If you’re caring for a senior who’s been diagnosed with multiple sclerosis (MS), it’s important to understand the role diet and nutrition play in managing the disease. MS does require a senior to follow some specific dietary guidelines, such as increasing fiber, vitamin D and calcium at every meal. Additionally, eating nutrient-dense foods can help the body to function and perform at a higher level.
There are also certain foods that help to relieve or manage the symptoms that usually go hand-in-hand with MS. For example, prunes can help to relieve constipation, while whole grain foods help to boost energy. Foods can even help to promote a more restful sleep, such as bananas and pumpkin seeds.
While a healthy diet and proper nutrition are always recommended, it’s also important to recognize there is no proof to show that one diet or food can exclusively treat MS. When you do a quick online search of MS diets, however, you’ll find hundreds of “experts” claiming to hold the dietary “secret” for treating, and even curing, MS. Wading through the muck and separating fact from fiction can be difficult, making it essential for senior caregivers to obtain information from trustworthy sources.
What Does the Reliable Research Show?
Though millions of people suffer from MS around the world, there hasn’t been enough dietary research conducted to demonstrate solid benefits. For example, earlier studies seemed to indicate a diet low in saturated fats and regular (daily) omega-3 supplements could benefit MS sufferers. However, that research was revisited in 2012 and experts could not find any true benefit for following this MS diet.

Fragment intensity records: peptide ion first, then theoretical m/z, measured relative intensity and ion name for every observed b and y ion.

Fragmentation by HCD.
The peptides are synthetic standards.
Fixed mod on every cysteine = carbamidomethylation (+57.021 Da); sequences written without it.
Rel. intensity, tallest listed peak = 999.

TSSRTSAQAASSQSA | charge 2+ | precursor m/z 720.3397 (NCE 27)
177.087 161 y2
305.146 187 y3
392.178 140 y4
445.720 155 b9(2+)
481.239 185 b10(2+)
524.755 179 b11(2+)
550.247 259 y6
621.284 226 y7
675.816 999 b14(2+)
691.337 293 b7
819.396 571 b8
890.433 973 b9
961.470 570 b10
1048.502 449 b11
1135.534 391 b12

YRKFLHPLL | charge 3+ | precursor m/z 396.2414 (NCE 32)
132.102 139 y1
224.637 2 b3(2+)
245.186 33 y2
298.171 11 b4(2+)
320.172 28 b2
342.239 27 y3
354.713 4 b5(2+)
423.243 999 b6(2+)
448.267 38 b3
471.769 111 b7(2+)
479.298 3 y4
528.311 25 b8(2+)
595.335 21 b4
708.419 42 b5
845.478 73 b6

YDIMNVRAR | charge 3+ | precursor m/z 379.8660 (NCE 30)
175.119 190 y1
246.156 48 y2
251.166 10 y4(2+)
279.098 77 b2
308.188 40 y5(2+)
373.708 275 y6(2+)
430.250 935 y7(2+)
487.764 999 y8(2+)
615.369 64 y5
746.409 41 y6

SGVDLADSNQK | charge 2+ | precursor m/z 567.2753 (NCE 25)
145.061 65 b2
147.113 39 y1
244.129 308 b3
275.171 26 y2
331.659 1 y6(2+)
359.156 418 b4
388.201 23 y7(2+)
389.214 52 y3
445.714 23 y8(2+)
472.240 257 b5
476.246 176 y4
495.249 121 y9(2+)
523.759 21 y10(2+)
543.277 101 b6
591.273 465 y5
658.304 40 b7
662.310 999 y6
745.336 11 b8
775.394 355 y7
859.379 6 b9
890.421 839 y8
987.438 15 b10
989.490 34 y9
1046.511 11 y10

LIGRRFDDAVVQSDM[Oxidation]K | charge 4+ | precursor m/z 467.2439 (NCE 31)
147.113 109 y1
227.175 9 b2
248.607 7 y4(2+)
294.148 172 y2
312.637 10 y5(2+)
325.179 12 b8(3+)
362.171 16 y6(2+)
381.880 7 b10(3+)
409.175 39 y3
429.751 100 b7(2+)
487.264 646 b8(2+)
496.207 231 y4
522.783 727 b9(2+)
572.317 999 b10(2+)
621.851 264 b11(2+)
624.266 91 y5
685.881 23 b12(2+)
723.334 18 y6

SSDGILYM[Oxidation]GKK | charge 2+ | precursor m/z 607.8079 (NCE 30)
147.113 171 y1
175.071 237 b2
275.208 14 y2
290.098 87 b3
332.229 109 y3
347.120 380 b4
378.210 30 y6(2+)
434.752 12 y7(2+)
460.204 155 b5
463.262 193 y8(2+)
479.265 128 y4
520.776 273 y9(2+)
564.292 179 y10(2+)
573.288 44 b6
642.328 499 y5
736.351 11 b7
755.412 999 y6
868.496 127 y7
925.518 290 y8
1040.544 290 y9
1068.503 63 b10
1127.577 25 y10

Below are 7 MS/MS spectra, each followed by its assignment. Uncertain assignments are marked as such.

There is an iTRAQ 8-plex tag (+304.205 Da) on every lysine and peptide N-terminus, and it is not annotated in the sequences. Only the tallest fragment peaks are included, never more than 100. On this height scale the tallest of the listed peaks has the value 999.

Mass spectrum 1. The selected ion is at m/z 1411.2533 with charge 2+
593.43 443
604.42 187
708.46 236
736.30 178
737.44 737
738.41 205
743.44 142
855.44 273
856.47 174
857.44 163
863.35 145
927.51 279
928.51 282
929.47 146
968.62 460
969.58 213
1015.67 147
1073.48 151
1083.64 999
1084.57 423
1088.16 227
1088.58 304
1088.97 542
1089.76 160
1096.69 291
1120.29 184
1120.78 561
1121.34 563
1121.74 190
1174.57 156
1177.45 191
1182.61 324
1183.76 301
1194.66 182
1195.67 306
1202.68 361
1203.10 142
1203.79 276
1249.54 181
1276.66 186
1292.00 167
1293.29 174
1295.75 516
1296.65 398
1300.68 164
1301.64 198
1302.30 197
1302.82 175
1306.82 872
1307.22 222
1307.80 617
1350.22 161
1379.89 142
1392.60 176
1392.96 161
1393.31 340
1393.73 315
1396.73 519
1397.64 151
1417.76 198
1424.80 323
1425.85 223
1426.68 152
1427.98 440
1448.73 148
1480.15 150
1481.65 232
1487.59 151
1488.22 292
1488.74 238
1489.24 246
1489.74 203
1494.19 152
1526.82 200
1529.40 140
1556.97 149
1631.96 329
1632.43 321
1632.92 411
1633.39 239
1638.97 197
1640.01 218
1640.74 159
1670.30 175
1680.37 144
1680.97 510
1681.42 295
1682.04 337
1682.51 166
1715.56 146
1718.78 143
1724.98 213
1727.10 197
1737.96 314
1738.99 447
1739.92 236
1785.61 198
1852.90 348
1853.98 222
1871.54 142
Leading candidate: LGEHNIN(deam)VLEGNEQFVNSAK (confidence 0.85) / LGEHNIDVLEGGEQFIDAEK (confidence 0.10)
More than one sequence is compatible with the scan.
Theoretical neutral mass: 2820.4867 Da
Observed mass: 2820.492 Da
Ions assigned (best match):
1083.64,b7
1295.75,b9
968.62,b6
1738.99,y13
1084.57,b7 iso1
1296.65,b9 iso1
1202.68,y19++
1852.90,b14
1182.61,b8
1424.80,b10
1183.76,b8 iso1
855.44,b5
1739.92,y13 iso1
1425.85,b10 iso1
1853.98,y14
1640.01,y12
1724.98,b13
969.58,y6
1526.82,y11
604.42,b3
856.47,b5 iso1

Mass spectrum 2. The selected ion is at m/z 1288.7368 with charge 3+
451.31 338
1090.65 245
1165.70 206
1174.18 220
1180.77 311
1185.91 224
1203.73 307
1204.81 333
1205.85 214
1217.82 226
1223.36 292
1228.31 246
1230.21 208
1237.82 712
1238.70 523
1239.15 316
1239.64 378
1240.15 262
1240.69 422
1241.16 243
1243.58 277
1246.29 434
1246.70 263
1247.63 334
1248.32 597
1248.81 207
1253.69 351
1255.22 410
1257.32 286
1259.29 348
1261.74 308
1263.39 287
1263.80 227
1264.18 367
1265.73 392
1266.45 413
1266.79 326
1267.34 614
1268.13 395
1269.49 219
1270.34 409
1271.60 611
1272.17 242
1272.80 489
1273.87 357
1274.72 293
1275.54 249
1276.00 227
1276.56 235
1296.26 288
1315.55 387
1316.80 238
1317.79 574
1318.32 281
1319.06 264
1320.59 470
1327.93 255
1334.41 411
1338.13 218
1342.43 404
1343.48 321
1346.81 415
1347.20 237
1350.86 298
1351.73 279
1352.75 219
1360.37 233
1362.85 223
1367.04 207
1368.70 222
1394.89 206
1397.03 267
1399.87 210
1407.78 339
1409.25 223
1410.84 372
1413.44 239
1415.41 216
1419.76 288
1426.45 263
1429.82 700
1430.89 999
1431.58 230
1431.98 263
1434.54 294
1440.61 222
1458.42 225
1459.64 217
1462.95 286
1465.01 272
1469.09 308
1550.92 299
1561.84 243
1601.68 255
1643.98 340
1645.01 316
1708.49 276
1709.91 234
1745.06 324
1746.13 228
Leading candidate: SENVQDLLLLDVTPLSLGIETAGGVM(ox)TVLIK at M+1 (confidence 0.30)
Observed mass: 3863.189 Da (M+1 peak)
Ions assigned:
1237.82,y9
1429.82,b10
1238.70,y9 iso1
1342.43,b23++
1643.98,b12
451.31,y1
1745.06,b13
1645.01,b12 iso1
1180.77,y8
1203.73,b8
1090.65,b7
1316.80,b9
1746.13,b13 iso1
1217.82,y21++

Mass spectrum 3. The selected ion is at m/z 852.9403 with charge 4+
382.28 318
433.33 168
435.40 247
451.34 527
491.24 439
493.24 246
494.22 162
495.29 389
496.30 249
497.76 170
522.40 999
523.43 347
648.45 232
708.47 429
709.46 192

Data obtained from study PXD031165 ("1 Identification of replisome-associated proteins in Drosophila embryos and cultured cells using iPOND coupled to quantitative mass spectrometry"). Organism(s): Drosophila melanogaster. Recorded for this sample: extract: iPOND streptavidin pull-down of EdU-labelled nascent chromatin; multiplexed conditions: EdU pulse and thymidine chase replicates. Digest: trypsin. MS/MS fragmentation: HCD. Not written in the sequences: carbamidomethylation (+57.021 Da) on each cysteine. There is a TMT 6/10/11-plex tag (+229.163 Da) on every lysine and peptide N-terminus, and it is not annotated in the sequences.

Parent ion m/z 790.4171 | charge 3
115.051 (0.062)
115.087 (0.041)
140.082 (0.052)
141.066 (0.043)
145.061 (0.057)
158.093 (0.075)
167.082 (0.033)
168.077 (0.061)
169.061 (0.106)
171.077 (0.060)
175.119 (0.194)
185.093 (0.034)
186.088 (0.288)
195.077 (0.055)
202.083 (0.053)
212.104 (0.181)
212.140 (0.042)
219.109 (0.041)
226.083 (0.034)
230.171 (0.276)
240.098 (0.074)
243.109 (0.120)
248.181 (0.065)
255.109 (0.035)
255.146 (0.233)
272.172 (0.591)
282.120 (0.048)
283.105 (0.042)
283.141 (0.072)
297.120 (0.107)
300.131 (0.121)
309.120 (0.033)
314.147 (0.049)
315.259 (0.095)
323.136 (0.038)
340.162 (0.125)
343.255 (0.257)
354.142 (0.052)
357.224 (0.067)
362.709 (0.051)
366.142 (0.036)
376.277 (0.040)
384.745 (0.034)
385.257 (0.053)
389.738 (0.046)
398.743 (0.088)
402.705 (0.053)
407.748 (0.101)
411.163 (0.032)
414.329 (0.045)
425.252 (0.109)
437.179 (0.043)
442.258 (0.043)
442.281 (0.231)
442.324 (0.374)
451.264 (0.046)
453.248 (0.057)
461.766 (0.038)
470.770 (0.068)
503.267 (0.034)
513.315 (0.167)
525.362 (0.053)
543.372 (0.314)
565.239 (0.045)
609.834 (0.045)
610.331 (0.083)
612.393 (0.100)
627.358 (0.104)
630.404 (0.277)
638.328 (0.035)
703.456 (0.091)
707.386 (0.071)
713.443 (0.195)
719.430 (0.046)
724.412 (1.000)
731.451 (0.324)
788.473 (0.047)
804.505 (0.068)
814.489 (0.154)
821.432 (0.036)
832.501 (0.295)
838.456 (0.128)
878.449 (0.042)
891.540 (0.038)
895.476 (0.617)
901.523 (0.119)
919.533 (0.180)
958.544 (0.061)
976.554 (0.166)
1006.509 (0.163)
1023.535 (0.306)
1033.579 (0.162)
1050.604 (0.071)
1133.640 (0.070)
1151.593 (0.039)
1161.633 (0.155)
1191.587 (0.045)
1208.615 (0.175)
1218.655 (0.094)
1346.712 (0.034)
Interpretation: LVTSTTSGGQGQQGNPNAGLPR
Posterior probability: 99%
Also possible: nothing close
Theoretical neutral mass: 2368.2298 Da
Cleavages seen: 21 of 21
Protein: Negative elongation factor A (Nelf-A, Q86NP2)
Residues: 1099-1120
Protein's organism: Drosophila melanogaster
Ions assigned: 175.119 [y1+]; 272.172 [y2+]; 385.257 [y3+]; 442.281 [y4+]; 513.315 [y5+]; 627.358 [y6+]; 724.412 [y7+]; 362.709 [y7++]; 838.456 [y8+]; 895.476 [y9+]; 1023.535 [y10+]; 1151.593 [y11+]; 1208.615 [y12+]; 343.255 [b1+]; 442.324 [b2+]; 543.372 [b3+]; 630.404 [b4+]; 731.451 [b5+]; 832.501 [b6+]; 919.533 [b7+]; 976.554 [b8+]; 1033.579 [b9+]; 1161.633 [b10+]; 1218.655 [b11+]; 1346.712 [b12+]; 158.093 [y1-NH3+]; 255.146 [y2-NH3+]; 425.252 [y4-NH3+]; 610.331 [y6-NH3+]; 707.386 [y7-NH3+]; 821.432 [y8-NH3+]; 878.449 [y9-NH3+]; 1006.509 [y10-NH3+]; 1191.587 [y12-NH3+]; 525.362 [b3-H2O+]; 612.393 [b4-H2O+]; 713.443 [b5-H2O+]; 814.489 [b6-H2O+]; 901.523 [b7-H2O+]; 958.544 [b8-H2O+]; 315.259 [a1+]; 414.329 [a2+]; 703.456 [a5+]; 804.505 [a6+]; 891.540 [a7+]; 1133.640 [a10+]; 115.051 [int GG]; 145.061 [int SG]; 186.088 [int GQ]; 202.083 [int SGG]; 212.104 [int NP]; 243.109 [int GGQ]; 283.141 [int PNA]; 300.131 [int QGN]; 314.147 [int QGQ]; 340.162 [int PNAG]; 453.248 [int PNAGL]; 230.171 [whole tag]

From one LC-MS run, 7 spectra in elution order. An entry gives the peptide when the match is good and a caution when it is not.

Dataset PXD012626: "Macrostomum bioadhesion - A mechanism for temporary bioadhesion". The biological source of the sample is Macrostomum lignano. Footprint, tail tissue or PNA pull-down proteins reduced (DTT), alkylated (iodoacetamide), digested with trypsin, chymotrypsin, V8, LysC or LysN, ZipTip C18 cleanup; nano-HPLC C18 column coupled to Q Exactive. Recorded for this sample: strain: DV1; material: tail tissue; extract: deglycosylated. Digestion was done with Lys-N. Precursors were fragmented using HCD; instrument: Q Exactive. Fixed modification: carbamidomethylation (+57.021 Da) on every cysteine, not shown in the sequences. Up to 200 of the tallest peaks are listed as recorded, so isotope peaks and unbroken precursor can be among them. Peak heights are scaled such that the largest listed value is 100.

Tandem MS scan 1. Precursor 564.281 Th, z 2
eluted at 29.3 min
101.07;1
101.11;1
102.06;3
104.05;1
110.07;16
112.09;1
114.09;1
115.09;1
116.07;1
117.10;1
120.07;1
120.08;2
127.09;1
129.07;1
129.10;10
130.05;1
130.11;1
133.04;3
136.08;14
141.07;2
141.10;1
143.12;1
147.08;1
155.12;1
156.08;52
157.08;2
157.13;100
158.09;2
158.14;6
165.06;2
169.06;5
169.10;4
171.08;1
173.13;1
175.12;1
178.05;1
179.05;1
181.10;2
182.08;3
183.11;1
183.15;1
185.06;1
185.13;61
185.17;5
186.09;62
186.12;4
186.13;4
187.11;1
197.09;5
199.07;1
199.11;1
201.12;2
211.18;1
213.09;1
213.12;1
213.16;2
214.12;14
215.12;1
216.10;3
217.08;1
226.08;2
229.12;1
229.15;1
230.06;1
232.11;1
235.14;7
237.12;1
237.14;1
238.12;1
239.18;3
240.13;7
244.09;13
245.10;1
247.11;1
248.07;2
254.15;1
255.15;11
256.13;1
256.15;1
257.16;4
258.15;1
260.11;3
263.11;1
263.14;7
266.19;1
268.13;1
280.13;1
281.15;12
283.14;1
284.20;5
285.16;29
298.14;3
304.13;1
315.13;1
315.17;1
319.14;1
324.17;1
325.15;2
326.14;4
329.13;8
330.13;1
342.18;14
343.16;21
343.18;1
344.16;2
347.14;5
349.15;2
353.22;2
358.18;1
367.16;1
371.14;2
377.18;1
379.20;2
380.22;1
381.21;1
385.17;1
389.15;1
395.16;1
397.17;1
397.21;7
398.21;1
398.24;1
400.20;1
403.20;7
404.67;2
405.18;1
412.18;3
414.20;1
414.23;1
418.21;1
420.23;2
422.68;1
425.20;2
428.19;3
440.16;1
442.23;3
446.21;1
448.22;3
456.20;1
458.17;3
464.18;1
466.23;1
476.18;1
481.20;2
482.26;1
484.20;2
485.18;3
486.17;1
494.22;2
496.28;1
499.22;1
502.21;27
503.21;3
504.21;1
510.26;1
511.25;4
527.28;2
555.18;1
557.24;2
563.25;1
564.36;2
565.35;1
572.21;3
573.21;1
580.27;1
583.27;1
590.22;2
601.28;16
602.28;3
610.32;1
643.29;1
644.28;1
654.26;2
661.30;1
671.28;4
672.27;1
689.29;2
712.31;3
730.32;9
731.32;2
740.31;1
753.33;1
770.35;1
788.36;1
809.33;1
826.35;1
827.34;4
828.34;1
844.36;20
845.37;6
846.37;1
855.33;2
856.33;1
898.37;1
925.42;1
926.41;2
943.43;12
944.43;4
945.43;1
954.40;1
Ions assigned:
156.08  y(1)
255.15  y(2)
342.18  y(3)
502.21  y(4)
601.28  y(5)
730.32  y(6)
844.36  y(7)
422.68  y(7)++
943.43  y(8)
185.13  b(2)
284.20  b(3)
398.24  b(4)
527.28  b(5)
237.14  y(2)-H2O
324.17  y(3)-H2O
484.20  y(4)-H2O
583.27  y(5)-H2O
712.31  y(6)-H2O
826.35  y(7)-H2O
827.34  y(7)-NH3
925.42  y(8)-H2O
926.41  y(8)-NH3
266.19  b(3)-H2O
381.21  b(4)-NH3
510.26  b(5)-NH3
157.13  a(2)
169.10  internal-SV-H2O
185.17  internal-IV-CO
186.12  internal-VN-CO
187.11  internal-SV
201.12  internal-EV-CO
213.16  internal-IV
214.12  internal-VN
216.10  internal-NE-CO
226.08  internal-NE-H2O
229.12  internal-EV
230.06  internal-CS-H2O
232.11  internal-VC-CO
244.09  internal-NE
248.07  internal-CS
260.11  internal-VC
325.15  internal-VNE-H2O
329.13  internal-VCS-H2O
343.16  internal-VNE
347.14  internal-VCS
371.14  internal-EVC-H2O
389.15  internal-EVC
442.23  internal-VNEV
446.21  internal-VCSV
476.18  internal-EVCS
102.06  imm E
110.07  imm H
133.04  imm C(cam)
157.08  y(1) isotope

While low levels of Vitamin D are conclusively linked to exhibiting more severe MS symptoms, there hasn’t been enough research conducted for experts to definitively say supplements can help to curb the symptoms. The body makes its own vitamin D when exposed to sunlight and it’s definitely worth mentioning that MS is much more prevalent in areas of the world that get less sunlight. The evidence that vitamin D supplements can help MS is very strong, but experts aren’t willing to say that for sure…yet.
Harmful Diets vs. Healthy Diets
Many of the special MS diets out there are harmful, especially to seniors. They often recommend people take potentially toxic amounts of vitamin supplements or completely exclude vital nutrients altogether. Plenty of MS patients follow low-fat, high-fiber diets, especially ones recommended by the American Heart Association. Before starting any kind of diet or nutrition plan, seniors and their caregivers should always consult with a healthcare professional.
While there is no designated MS diet, one thing is certain; the foods, vitamins and minerals obtained through healthy diet can make a difference. For a great resource to learn more about healthy nutrition, check out the USDA’s MYPlate website.